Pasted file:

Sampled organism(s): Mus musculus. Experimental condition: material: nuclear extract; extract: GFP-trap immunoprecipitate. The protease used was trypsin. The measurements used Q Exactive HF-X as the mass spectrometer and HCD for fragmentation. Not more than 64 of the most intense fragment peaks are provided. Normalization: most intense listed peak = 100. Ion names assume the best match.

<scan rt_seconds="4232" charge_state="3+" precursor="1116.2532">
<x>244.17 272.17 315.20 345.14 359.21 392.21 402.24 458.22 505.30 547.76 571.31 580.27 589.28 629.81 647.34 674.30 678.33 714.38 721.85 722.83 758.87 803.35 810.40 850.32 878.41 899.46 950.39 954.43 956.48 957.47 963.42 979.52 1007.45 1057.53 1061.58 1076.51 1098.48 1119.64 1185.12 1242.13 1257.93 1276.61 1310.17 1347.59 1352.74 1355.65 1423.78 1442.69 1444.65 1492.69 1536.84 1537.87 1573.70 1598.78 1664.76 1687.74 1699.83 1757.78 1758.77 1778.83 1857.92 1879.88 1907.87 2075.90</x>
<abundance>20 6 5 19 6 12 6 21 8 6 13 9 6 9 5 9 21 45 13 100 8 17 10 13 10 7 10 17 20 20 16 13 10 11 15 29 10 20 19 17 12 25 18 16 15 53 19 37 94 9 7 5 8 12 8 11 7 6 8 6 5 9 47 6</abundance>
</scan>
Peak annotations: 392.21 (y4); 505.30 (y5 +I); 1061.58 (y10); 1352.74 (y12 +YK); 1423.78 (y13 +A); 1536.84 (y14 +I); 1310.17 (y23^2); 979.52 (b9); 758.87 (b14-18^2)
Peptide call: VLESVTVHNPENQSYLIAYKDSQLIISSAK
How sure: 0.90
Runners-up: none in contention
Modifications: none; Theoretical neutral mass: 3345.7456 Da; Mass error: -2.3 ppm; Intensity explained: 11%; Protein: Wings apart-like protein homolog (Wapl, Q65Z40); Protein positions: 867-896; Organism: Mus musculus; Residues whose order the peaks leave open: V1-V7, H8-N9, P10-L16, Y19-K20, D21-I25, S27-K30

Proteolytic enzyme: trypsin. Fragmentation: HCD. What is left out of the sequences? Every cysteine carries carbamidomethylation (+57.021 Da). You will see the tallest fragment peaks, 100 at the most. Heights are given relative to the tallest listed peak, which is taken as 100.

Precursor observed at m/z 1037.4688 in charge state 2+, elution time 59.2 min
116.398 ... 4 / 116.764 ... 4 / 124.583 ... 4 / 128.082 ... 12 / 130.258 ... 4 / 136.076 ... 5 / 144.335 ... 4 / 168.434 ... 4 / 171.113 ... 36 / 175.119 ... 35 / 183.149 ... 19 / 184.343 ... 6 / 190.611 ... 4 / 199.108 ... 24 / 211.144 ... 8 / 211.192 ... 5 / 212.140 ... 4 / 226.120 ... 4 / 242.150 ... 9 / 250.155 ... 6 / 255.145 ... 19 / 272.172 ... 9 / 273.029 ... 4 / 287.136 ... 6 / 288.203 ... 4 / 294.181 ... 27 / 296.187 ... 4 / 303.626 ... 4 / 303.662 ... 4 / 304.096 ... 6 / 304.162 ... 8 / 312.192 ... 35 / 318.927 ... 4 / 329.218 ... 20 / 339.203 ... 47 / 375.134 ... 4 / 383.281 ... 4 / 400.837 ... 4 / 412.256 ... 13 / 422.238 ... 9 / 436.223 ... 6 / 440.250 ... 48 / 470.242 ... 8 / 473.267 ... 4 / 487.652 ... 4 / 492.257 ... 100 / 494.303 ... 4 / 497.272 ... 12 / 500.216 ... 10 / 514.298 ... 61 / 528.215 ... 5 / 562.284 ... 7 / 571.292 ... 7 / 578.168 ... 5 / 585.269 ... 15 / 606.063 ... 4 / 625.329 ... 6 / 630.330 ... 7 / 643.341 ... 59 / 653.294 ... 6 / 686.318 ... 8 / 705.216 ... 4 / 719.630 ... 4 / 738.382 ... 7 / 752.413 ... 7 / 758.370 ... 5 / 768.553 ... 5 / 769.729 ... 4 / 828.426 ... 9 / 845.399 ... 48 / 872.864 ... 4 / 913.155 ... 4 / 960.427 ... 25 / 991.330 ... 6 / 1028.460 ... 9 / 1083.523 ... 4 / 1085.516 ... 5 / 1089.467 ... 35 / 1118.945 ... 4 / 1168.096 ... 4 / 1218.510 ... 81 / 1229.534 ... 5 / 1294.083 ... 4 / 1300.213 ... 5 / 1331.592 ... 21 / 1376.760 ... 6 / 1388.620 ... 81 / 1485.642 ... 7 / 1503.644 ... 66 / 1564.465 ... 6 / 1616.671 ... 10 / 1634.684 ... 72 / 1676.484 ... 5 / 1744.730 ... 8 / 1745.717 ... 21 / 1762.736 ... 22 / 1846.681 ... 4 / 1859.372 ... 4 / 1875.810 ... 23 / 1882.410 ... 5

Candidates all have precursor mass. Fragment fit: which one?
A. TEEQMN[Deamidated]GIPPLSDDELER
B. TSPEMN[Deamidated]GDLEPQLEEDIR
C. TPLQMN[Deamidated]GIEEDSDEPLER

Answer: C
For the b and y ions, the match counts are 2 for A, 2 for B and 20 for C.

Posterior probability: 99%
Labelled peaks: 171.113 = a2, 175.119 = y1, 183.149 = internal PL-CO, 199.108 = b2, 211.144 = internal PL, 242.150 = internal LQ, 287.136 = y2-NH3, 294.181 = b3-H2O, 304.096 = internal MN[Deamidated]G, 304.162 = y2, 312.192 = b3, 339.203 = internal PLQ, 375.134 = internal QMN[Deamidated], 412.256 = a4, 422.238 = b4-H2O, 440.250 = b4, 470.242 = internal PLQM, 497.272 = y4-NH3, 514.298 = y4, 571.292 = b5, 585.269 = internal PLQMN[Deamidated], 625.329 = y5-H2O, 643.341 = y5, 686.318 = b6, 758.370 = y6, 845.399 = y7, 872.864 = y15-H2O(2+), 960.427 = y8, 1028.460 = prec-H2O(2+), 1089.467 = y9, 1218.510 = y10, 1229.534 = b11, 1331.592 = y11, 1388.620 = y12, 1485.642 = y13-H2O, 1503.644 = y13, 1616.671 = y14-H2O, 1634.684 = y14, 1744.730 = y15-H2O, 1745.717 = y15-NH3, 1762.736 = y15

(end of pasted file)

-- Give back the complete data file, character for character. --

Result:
Sampled organism(s): Mus musculus. Experimental condition: material: nuclear extract; extract: GFP-trap immunoprecipitate. The protease used was trypsin. The measurements used Q Exactive HF-X as the mass spectrometer and HCD for fragmentation. Not more than 64 of the most intense fragment peaks are provided. Normalization: most intense listed peak = 100. Ion names assume the best match.

<scan rt_seconds="4232" charge_state="3+" precursor="1116.2532">
<x>244.17 272.17 315.20 345.14 359.21 392.21 402.24 458.22 505.30 547.76 571.31 580.27 589.28 629.81 647.34 674.30 678.33 714.38 721.85 722.83 758.87 803.35 810.40 850.32 878.41 899.46 950.39 954.43 956.48 957.47 963.42 979.52 1007.45 1057.53 1061.58 1076.51 1098.48 1119.64 1185.12 1242.13 1257.93 1276.61 1310.17 1347.59 1352.74 1355.65 1423.78 1442.69 1444.65 1492.69 1536.84 1537.87 1573.70 1598.78 1664.76 1687.74 1699.83 1757.78 1758.77 1778.83 1857.92 1879.88 1907.87 2075.90</x>
<abundance>20 6 5 19 6 12 6 21 8 6 13 9 6 9 5 9 21 45 13 100 8 17 10 13 10 7 10 17 20 20 16 13 10 11 15 29 10 20 19 17 12 25 18 16 15 53 19 37 94 9 7 5 8 12 8 11 7 6 8 6 5 9 47 6</abundance>
</scan>
Peak annotations: 392.21 (y4); 505.30 (y5 +I); 1061.58 (y10); 1352.74 (y12 +YK); 1423.78 (y13 +A); 1536.84 (y14 +I); 1310.17 (y23^2); 979.52 (b9); 758.87 (b14-18^2)
Peptide call: VLESVTVHNPENQSYLIAYKDSQLIISSAK
How sure: 0.90
Runners-up: none in contention
Modifications: none; Theoretical neutral mass: 3345.7456 Da; Mass error: -2.3 ppm; Intensity explained: 11%; Protein: Wings apart-like protein homolog (Wapl, Q65Z40); Protein positions: 867-896; Organism: Mus musculus; Residues whose order the peaks leave open: V1-V7, H8-N9, P10-L16, Y19-K20, D21-I25, S27-K30

Proteolytic enzyme: trypsin. Fragmentation: HCD. What is left out of the sequences? Every cysteine carries carbamidomethylation (+57.021 Da). You will see the tallest fragment peaks, 100 at the most. Heights are given relative to the tallest listed peak, which is taken as 100.

Precursor observed at m/z 1037.4688 in charge state 2+, elution time 59.2 min
116.398 ... 4 / 116.764 ... 4 / 124.583 ... 4 / 128.082 ... 12 / 130.258 ... 4 / 136.076 ... 5 / 144.335 ... 4 / 168.434 ... 4 / 171.113 ... 36 / 175.119 ... 35 / 183.149 ... 19 / 184.343 ... 6 / 190.611 ... 4 / 199.108 ... 24 / 211.144 ... 8 / 211.192 ... 5 / 212.140 ... 4 / 226.120 ... 4 / 242.150 ... 9 / 250.155 ... 6 / 255.145 ... 19 / 272.172 ... 9 / 273.029 ... 4 / 287.136 ... 6 / 288.203 ... 4 / 294.181 ... 27 / 296.187 ... 4 / 303.626 ... 4 / 303.662 ... 4 / 304.096 ... 6 / 304.162 ... 8 / 312.192 ... 35 / 318.927 ... 4 / 329.218 ... 20 / 339.203 ... 47 / 375.134 ... 4 / 383.281 ... 4 / 400.837 ... 4 / 412.256 ... 13 / 422.238 ... 9 / 436.223 ... 6 / 440.250 ... 48 / 470.242 ... 8 / 473.267 ... 4 / 487.652 ... 4 / 492.257 ... 100 / 494.303 ... 4 / 497.272 ... 12 / 500.216 ... 10 / 514.298 ... 61 / 528.215 ... 5 / 562.284 ... 7 / 571.292 ... 7 / 578.168 ... 5 / 585.269 ... 15 / 606.063 ... 4 / 625.329 ... 6 / 630.330 ... 7 / 643.341 ... 59 / 653.294 ... 6 / 686.318 ... 8 / 705.216 ... 4 / 719.630 ... 4 / 738.382 ... 7 / 752.413 ... 7 / 758.370 ... 5 / 768.553 ... 5 / 769.729 ... 4 / 828.426 ... 9 / 845.399 ... 48 / 872.864 ... 4 / 913.155 ... 4 / 960.427 ... 25 / 991.330 ... 6 / 1028.460 ... 9 / 1083.523 ... 4 / 1085.516 ... 5 / 1089.467 ... 35 / 1118.945 ... 4 / 1168.096 ... 4 / 1218.510 ... 81 / 1229.534 ... 5 / 1294.083 ... 4 / 1300.213 ... 5 / 1331.592 ... 21 / 1376.760 ... 6 / 1388.620 ... 81 / 1485.642 ... 7 / 1503.644 ... 66 / 1564.465 ... 6 / 1616.671 ... 10 / 1634.684 ... 72 / 1676.484 ... 5 / 1744.730 ... 8 / 1745.717 ... 21 / 1762.736 ... 22 / 1846.681 ... 4 / 1859.372 ... 4 / 1875.810 ... 23 / 1882.410 ... 5

Candidates all have precursor mass. Fragment fit: which one?
A. TEEQMN[Deamidated]GIPPLSDDELER
B. TSPEMN[Deamidated]GDLEPQLEEDIR
C. TPLQMN[Deamidated]GIEEDSDEPLER

Answer: C
For the b and y ions, the match counts are 2 for A, 2 for B and 20 for C.

Posterior probability: 99%
Labelled peaks: 171.113 = a2, 175.119 = y1, 183.149 = internal PL-CO, 199.108 = b2, 211.144 = internal PL, 242.150 = internal LQ, 287.136 = y2-NH3, 294.181 = b3-H2O, 304.096 = internal MN[Deamidated]G, 304.162 = y2, 312.192 = b3, 339.203 = internal PLQ, 375.134 = internal QMN[Deamidated], 412.256 = a4, 422.238 = b4-H2O, 440.250 = b4, 470.242 = internal PLQM, 497.272 = y4-NH3, 514.298 = y4, 571.292 = b5, 585.269 = internal PLQMN[Deamidated], 625.329 = y5-H2O, 643.341 = y5, 686.318 = b6, 758.370 = y6, 845.399 = y7, 872.864 = y15-H2O(2+), 960.427 = y8, 1028.460 = prec-H2O(2+), 1089.467 = y9, 1218.510 = y10, 1229.534 = b11, 1331.592 = y11, 1388.620 = y12, 1485.642 = y13-H2O, 1503.644 = y13, 1616.671 = y14-H2O, 1634.684 = y14, 1744.730 = y15-H2O, 1745.717 = y15-NH3, 1762.736 = y15